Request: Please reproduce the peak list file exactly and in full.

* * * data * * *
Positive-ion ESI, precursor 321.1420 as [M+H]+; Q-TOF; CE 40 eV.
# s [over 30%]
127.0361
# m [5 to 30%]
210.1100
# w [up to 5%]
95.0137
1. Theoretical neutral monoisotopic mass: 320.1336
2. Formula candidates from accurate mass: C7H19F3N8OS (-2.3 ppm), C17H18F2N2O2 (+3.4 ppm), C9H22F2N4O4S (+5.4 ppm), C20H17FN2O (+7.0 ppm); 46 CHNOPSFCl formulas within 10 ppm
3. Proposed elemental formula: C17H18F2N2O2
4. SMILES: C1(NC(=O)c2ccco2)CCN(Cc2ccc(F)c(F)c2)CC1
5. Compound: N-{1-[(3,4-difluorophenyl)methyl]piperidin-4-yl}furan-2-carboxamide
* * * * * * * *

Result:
Positive-ion ESI, precursor 321.1420 as [M+H]+; Q-TOF; CE 40 eV.
# s [over 30%]
127.0361
# m [5 to 30%]
210.1100
# w [up to 5%]
95.0137
1. Theoretical neutral monoisotopic mass: 320.1336
2. Formula candidates from accurate mass: C7H19F3N8OS (-2.3 ppm), C17H18F2N2O2 (+3.4 ppm), C9H22F2N4O4S (+5.4 ppm), C20H17FN2O (+7.0 ppm); 46 CHNOPSFCl formulas within 10 ppm
3. Proposed elemental formula: C17H18F2N2O2
4. SMILES: C1(NC(=O)c2ccco2)CCN(Cc2ccc(F)c(F)c2)CC1
5. Compound: N-{1-[(3,4-difluorophenyl)methyl]piperidin-4-yl}furan-2-carboxamide